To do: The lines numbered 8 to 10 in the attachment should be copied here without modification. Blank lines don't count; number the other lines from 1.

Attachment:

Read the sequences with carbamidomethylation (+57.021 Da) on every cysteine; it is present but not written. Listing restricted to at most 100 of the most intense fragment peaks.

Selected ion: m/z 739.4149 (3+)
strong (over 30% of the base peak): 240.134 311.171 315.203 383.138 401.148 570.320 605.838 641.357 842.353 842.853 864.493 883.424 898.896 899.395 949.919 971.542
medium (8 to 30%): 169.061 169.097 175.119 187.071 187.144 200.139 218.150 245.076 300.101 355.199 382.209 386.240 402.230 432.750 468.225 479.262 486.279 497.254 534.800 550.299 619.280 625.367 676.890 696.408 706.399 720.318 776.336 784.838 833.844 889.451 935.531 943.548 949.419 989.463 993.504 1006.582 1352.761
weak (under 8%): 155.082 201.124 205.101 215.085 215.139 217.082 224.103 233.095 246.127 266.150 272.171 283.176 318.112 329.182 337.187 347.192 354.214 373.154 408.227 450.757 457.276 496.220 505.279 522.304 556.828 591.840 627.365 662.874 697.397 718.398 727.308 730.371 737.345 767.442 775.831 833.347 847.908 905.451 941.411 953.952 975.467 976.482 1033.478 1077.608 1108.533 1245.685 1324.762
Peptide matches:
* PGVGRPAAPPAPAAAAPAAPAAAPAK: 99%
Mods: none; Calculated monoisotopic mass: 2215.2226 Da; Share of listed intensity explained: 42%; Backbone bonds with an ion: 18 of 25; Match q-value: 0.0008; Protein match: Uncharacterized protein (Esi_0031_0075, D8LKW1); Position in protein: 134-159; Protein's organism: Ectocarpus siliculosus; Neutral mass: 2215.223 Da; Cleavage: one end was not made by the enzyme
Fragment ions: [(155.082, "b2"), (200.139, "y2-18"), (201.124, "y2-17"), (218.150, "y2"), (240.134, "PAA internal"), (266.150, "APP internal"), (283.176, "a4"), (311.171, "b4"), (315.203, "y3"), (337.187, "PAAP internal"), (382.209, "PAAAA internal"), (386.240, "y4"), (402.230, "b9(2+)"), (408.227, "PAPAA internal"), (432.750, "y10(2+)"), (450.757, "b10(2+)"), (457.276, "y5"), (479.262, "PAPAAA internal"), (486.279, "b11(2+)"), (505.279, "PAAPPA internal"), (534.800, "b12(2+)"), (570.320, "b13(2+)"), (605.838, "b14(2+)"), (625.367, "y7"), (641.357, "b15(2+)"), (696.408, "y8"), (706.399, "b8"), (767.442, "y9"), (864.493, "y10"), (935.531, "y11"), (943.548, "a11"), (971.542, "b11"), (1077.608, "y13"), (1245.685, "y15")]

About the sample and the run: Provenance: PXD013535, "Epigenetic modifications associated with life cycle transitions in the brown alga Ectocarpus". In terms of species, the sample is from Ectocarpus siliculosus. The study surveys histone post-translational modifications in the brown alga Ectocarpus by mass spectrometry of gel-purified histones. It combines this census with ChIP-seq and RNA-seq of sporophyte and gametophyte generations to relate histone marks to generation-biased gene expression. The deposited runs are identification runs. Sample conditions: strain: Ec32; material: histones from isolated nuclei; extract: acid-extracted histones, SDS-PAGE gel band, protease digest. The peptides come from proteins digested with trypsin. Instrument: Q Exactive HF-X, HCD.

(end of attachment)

Mods: none; Calculated monoisotopic mass: 2215.2226 Da; Share of listed intensity explained: 42%; Backbone bonds with an ion: 18 of 25; Match q-value: 0.0008; Protein match: Uncharacterized protein (Esi_0031_0075, D8LKW1); Position in protein: 134-159; Protein's organism: Ectocarpus siliculosus; Neutral mass: 2215.223 Da; Cleavage: one end was not made by the enzyme
Fragment ions: [(155.082, "b2"), (200.139, "y2-18"), (201.124, "y2-17"), (218.150, "y2"), (240.134, "PAA internal"), (266.150, "APP internal"), (283.176, "a4"), (311.171, "b4"), (315.203, "y3"), (337.187, "PAAP internal"), (382.209, "PAAAA internal"), (386.240, "y4"), (402.230, "b9(2+)"), (408.227, "PAPAA internal"), (432.750, "y10(2+)"), (450.757, "b10(2+)"), (457.276, "y5"), (479.262, "PAPAAA internal"), (486.279, "b11(2+)"), (505.279, "PAAPPA internal"), (534.800, "b12(2+)"), (570.320, "b13(2+)"), (605.838, "b14(2+)"), (625.367, "y7"), (641.357, "b15(2+)"), (696.408, "y8"), (706.399, "b8"), (767.442, "y9"), (864.493, "y10"), (935.531, "y11"), (943.548, "a11"), (971.542, "b11"), (1077.608, "y13"), (1245.685, "y15")]

About the sample and the run: Provenance: PXD013535, "Epigenetic modifications associated with life cycle transitions in the brown alga Ectocarpus". In terms of species, the sample is from Ectocarpus siliculosus. The study surveys histone post-translational modifications in the brown alga Ectocarpus by mass spectrometry of gel-purified histones. It combines this census with ChIP-seq and RNA-seq of sporophyte and gametophyte generations to relate histone marks to generation-biased gene expression. The deposited runs are identification runs. Sample conditions: strain: Ec32; material: histones from isolated nuclei; extract: acid-extracted histones, SDS-PAGE gel band, protease digest. The peptides come from proteins digested with trypsin. Instrument: Q Exactive HF-X, HCD.